The ill effect of MTB infection on reproductive function is long-established when it comes from the tubercular infection. Our finding in the present study suggests that mere presence of mycobacterium colonization in endometrial or tubal wall surface, what we mention as tubercular infestation, may cause reproductive failure as well. The most offensive cytokine for pregnancy wastage is TNF-α. This was a pilot study. In this study, we got the prevalence of IFN-γ and not TNF-α, as measurement of interferon gamma in serum in case of PTB or EPTB infection is one of the predictive parameters. The findings of increased prevalence of IFN-γ in endometrial aspirate in TB-PCR-positive cases probably corroborate the above finding from serum to determine that cytokine studies was undertaken of which IFNγ showed a possibility to become an important clinical indicator of endometrial hostility followed by IL2. Treating this infestation by ATD improved reproductive outcome indicating the ill effect is reversible, as in contrast to tubercular infection, were the destructive nature of this disease leads to irreversible infertility in many cases. The diagnosis of infestation is made mostly by multiplex TB-PCR using multiple primer sets. The sample size of this study is relatively small, and further study with large samples size are to be undertaken to confirm the findings.
Financial support and sponsorship
The study was funded by an intramural grant from the Calcutta Fertility Mission.
Conflicts of interest
There are no conflicts of interest.
| References|| |
Schaefer G. Female genital tuberculosis. Clin Obstet Gynecol 1976;19:223-39.
Chowdhury R, Paine S, Bhattacharjee B, Chatterjee S. Infestation of endometrium by Mycobacterium tuberculosis Bacilli
cause of reproductive failure. J Med Sci 2010;3:322-31.
Malik S. Genital tuberculosis and implantation in assisted reproduction. Rev Gynecol Pract 2003;3:160-4.
Kumar S. Female genital tuberculosis. In: Sharma SK, Mohan A, editors. Tuberculosis. 1st
ed. Delhi: Jaypee; 2001. p. 311-24.
Stead WW, Kerby GR, Schlueter DP, Jordahl CW. The clinical spectrum of primary tuberculosis in adults. Confusion with reinfection in the pathogenesis of chronic tuberculosis. Ann Intern Med 1968;68:731-45.
Raghupathy R, Makhseed M, Azizieh F. Th1 and Th2 cytokine profiles in successful pregnancy and unexplained recurrent abortions. In: Gupta SK, editor. Reprod Immunol 1994;14:149-57.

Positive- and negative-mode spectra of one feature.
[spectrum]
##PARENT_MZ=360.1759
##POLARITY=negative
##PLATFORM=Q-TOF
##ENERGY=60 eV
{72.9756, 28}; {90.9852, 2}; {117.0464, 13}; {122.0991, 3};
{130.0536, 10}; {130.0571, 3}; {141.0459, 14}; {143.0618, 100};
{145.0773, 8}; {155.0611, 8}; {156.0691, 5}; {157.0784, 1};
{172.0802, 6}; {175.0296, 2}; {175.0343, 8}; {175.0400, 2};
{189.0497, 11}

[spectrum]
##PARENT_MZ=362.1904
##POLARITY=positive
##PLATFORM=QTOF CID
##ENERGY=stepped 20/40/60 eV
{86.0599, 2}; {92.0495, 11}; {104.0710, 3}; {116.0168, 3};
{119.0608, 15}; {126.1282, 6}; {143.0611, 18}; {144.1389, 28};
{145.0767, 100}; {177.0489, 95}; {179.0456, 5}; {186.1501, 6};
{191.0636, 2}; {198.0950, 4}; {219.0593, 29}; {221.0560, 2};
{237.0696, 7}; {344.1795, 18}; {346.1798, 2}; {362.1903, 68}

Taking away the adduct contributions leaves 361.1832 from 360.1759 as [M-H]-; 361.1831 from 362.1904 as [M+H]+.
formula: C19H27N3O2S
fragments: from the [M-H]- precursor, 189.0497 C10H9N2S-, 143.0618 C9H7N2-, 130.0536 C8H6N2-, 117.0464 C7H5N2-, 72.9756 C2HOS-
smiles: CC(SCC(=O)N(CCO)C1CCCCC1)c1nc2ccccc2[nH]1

Baum SE, Dooley DP, Wright J, Kost ER, Storey DF. Diagnosis of culture-negative female genital tract tuberculosis with peritoneal involvement by polymerase chain reaction. J Reprod Med 2001;46:929-32.
Sutherland AM. Tuberculosis of the female genital tract. Tubercle 1985;66:79-83.
Schaetzing A. Infeksies van die genitaletraktus. In: Odendaal HJ, editor. Ginekologie. Kaapstad: Juta; 1986. p. 230-2.
Bhattacharya B, Karak K, Ghosal AG, Roy A, Das S, Dandapat P, et al.
Development of a new sensitive and efficient multiplex polymerase chain reaction (PCR) for identification and differentiation of different mycobacterial species. Trop Med Int Health 2003;8:150-7.
Chaouat G, Menu E, Clark DA, Dy M, Minkowski M, Wegmann TG, et al.
Control of fetal survival in CBA x DBA/2 mice by lymphokine therapy. J Reprod Fertil 1990;89:447-58.
Clark DA, Banwatt D, Chaouat G. Stress-triggered abortion in mice prevented by alloimmunization. Am J Reprod Immunol 1993;29:141-7.
Cakmak H, Taylor HS. Implantation failure: Molecular mechanisms and clinical treatment. Hum Reprod Update 2011;17:242-53.
Gurgan T, Urman B, Yarali H. Results of in vitro
fertilization and embryo transfer in women with infertility due to genital tuberculosis. Fertil Steril 1996;65:367-70.
Kumar A, Rattan A. Antigonadotrophic effect of Mycobacterium tuberculosis
. Horm Metab Res 1997;29:501-3.
Malik S. Genital tuberculosis and implantation in assisted reproduction. Rev Gynaecol Pract 2003;3:160-4.
Singh N, Bahadur A, Mittal S, Malhotra N, Bhatt A. Comparative analysis of endometrial blood flow on the day of hCG by 2D Doppler in two groups of women with or without genital tuberculosis undergoing IVF-ET in a developing country. Arch Gynecol Obstet 2011;283:115-20.
Dam P, Shirazee HH, Goswami SK, Ghosh S, Ganesh A, Chaudhury K, et al.
Role of latent genital tuberculosis in repeated IVF failure in the Indian clinical setting. Gynecol Obstet Invest 2006;61:223-7.
Bhanu NV, Singh UB, Chakraborty M, Suresh N, Arora J, Rana T, et al.
Improved diagnostic value of PCR in the diagnosis of female genital tuberculosis leading to infertility. J Med Microbiol 2005;54:927-31.
Kumar P, Shah NP, Singhal A, Chauhan DS, Katoch VM, Mittal S, et al.
Association of tuberculous endometritis with infertility and other gynecological complaints of women in India. J Clin Microbiol 2008;46:4068-70.
Jindal UN, Bala Y, Sodhi S, Verma S, Jindal S. Female genital tuberculosis: Early diagnosis by laparoscopy and endometrial polymerase chain reaction. Int J Tuberc Lung Dis 2010;14:1629-34.
Thangappah RB, Paramasivan CN, Narayanan S. Evaluating PCR, culture & histopathology in the diagnosis of female genital tuberculosis. Indian J Med Res 2011;134:40-6.
] [Full text]
Kulshrestha V, Kriplani A, Agarwal N, Singh UB, Rana T. Genital tuberculosis among infertile women and fertility outcome after antitubercular therapy. Int J Gynaecol Obstet 2011;113:229-34.
Cavalcanti YV, Brelaz MC, Neves JK, Ferraz JC, Pereira VR. Role of TNF-alpha, IFN-gamma, and IL-10 in the development of pulmonary tuberculosis. Pulm Med 2012;2012:745483.
Mueller-Eckhardt G, Mallmann P, Neppert J, Lattermann A, Melk A, Heine O, et al.
Immunogenetic and serological investigations in nonpregnant and in pregnant women with a history of recurrent spontaneous abortions. German RSA/IVIG study group. J Reprod Immunol 1994;27:95-109.
Pai M, Denkinger CM, Kik SV, Rangaka MX, Zwerling A, Oxlade O, et al.
Gamma interferon release assays for detection of Mycobacterium tuberculosis
infection. Clin Microbiol Rev 2014;27:3-20.
[Figure 1], [Figure 2], [Figure 3], [Figure 4]
[Table 1], [Table 2]